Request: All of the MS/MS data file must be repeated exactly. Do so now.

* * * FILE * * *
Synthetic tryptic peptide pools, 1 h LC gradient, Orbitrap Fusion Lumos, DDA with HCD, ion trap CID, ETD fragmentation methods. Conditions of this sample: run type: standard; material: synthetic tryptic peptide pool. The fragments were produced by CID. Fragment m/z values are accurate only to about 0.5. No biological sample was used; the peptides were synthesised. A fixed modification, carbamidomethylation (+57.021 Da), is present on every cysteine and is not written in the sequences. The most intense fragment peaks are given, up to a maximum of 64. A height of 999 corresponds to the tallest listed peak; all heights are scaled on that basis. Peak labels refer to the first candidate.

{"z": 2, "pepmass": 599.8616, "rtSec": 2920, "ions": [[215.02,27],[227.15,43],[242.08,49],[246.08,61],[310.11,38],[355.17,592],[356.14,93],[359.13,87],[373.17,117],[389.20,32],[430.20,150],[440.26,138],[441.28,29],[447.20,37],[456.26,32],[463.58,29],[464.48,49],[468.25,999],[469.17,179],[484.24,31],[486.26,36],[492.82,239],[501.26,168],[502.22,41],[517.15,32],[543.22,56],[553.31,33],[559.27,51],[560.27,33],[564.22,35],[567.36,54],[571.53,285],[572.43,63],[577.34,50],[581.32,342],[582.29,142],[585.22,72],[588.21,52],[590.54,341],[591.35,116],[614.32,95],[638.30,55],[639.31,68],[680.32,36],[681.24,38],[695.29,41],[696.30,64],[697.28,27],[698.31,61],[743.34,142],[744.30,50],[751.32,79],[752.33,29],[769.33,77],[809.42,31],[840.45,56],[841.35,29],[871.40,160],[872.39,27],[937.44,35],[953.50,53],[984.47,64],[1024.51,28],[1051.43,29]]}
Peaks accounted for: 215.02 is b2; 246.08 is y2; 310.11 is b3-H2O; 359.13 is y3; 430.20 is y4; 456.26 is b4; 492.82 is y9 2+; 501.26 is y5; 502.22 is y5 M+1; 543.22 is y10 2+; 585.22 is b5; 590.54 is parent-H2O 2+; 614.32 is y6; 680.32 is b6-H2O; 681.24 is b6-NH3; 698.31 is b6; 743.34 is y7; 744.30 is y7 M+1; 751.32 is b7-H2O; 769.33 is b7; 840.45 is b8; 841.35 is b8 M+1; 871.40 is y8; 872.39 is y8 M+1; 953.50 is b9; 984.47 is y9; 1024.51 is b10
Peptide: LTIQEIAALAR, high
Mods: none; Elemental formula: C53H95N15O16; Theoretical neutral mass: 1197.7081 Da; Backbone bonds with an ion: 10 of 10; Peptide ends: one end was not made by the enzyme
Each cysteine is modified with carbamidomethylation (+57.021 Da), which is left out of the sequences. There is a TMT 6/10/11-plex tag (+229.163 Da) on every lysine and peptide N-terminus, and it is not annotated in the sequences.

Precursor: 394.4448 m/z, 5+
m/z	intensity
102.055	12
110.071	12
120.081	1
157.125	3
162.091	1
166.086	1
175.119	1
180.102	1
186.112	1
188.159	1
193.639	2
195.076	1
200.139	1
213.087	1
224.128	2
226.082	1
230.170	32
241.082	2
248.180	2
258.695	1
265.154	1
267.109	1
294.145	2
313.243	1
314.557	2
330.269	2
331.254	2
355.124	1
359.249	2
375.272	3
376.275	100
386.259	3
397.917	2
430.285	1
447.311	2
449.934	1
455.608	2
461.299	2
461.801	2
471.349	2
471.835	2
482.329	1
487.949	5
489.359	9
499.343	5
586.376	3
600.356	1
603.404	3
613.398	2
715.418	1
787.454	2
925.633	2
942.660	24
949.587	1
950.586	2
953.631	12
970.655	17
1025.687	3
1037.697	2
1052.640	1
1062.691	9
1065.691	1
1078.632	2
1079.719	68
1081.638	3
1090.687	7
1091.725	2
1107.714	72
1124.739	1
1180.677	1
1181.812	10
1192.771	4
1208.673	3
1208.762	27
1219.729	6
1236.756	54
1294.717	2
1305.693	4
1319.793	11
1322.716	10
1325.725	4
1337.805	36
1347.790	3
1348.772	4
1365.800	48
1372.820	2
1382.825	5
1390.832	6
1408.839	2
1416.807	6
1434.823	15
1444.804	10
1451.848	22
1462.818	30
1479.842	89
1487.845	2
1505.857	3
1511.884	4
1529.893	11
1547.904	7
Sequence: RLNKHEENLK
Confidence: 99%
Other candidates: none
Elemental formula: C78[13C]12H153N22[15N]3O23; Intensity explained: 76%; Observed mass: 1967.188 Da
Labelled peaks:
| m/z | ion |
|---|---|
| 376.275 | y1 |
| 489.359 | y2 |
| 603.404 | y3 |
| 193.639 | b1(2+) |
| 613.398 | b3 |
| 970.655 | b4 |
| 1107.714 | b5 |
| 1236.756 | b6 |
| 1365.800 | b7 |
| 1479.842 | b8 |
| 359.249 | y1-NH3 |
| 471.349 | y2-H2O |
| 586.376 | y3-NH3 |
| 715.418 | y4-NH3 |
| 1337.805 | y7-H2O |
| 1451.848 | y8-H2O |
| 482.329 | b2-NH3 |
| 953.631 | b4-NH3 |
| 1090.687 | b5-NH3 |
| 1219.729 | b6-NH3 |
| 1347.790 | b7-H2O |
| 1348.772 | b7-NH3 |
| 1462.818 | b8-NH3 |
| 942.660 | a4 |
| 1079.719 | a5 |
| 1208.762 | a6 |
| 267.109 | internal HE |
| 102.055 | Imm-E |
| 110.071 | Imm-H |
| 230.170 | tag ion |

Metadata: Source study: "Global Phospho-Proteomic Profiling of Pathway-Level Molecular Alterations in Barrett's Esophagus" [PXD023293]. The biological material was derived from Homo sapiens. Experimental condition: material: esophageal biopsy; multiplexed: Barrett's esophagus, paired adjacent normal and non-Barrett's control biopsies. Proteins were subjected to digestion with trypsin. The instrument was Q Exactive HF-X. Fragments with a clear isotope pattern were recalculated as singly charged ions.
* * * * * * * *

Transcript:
Synthetic tryptic peptide pools, 1 h LC gradient, Orbitrap Fusion Lumos, DDA with HCD, ion trap CID, ETD fragmentation methods. Conditions of this sample: run type: standard; material: synthetic tryptic peptide pool. The fragments were produced by CID. Fragment m/z values are accurate only to about 0.5. No biological sample was used; the peptides were synthesised. A fixed modification, carbamidomethylation (+57.021 Da), is present on every cysteine and is not written in the sequences. The most intense fragment peaks are given, up to a maximum of 64. A height of 999 corresponds to the tallest listed peak; all heights are scaled on that basis. Peak labels refer to the first candidate.

{"z": 2, "pepmass": 599.8616, "rtSec": 2920, "ions": [[215.02,27],[227.15,43],[242.08,49],[246.08,61],[310.11,38],[355.17,592],[356.14,93],[359.13,87],[373.17,117],[389.20,32],[430.20,150],[440.26,138],[441.28,29],[447.20,37],[456.26,32],[463.58,29],[464.48,49],[468.25,999],[469.17,179],[484.24,31],[486.26,36],[492.82,239],[501.26,168],[502.22,41],[517.15,32],[543.22,56],[553.31,33],[559.27,51],[560.27,33],[564.22,35],[567.36,54],[571.53,285],[572.43,63],[577.34,50],[581.32,342],[582.29,142],[585.22,72],[588.21,52],[590.54,341],[591.35,116],[614.32,95],[638.30,55],[639.31,68],[680.32,36],[681.24,38],[695.29,41],[696.30,64],[697.28,27],[698.31,61],[743.34,142],[744.30,50],[751.32,79],[752.33,29],[769.33,77],[809.42,31],[840.45,56],[841.35,29],[871.40,160],[872.39,27],[937.44,35],[953.50,53],[984.47,64],[1024.51,28],[1051.43,29]]}
Peaks accounted for: 215.02 is b2; 246.08 is y2; 310.11 is b3-H2O; 359.13 is y3; 430.20 is y4; 456.26 is b4; 492.82 is y9 2+; 501.26 is y5; 502.22 is y5 M+1; 543.22 is y10 2+; 585.22 is b5; 590.54 is parent-H2O 2+; 614.32 is y6; 680.32 is b6-H2O; 681.24 is b6-NH3; 698.31 is b6; 743.34 is y7; 744.30 is y7 M+1; 751.32 is b7-H2O; 769.33 is b7; 840.45 is b8; 841.35 is b8 M+1; 871.40 is y8; 872.39 is y8 M+1; 953.50 is b9; 984.47 is y9; 1024.51 is b10
Peptide: LTIQEIAALAR, high
Mods: none; Elemental formula: C53H95N15O16; Theoretical neutral mass: 1197.7081 Da; Backbone bonds with an ion: 10 of 10; Peptide ends: one end was not made by the enzyme
Each cysteine is modified with carbamidomethylation (+57.021 Da), which is left out of the sequences. There is a TMT 6/10/11-plex tag (+229.163 Da) on every lysine and peptide N-terminus, and it is not annotated in the sequences.

Precursor: 394.4448 m/z, 5+
m/z	intensity
102.055	12
110.071	12
120.081	1
157.125	3
162.091	1
166.086	1
175.119	1
180.102	1
186.112	1
188.159	1
193.639	2
195.076	1
200.139	1
213.087	1
224.128	2
226.082	1
230.170	32
241.082	2
248.180	2
258.695	1
265.154	1
267.109	1
294.145	2
313.243	1
314.557	2
330.269	2
331.254	2
355.124	1
359.249	2
375.272	3
376.275	100
386.259	3
397.917	2
430.285	1
447.311	2
449.934	1
455.608	2
461.299	2
461.801	2
471.349	2
471.835	2
482.329	1
487.949	5
489.359	9
499.343	5
586.376	3
600.356	1
603.404	3
613.398	2
715.418	1
787.454	2
925.633	2
942.660	24
949.587	1
950.586	2
953.631	12
970.655	17
1025.687	3
1037.697	2
1052.640	1
1062.691	9
1065.691	1
1078.632	2
1079.719	68
1081.638	3
1090.687	7
1091.725	2
1107.714	72
1124.739	1
1180.677	1
1181.812	10
1192.771	4
1208.673	3
1208.762	27
1219.729	6
1236.756	54
1294.717	2
1305.693	4
1319.793	11
1322.716	10
1325.725	4
1337.805	36
1347.790	3
1348.772	4
1365.800	48
1372.820	2
1382.825	5
1390.832	6
1408.839	2
1416.807	6
1434.823	15
1444.804	10
1451.848	22
1462.818	30
1479.842	89
1487.845	2
1505.857	3
1511.884	4
1529.893	11
1547.904	7
Sequence: RLNKHEENLK
Confidence: 99%
Other candidates: none
Elemental formula: C78[13C]12H153N22[15N]3O23; Intensity explained: 76%; Observed mass: 1967.188 Da
Labelled peaks:
| m/z | ion |
|---|---|
| 376.275 | y1 |
| 489.359 | y2 |
| 603.404 | y3 |
| 193.639 | b1(2+) |
| 613.398 | b3 |
| 970.655 | b4 |
| 1107.714 | b5 |
| 1236.756 | b6 |
| 1365.800 | b7 |
| 1479.842 | b8 |
| 359.249 | y1-NH3 |
| 471.349 | y2-H2O |
| 586.376 | y3-NH3 |
| 715.418 | y4-NH3 |
| 1337.805 | y7-H2O |
| 1451.848 | y8-H2O |
| 482.329 | b2-NH3 |
| 953.631 | b4-NH3 |
| 1090.687 | b5-NH3 |
| 1219.729 | b6-NH3 |
| 1347.790 | b7-H2O |
| 1348.772 | b7-NH3 |
| 1462.818 | b8-NH3 |
| 942.660 | a4 |
| 1079.719 | a5 |
| 1208.762 | a6 |
| 267.109 | internal HE |
| 102.055 | Imm-E |
| 110.071 | Imm-H |
| 230.170 | tag ion |

Metadata: Source study: "Global Phospho-Proteomic Profiling of Pathway-Level Molecular Alterations in Barrett's Esophagus" [PXD023293]. The biological material was derived from Homo sapiens. Experimental condition: material: esophageal biopsy; multiplexed: Barrett's esophagus, paired adjacent normal and non-Barrett's control biopsies. Proteins were subjected to digestion with trypsin. The instrument was Q Exactive HF-X. Fragments with a clear isotope pattern were recalculated as singly charged ions.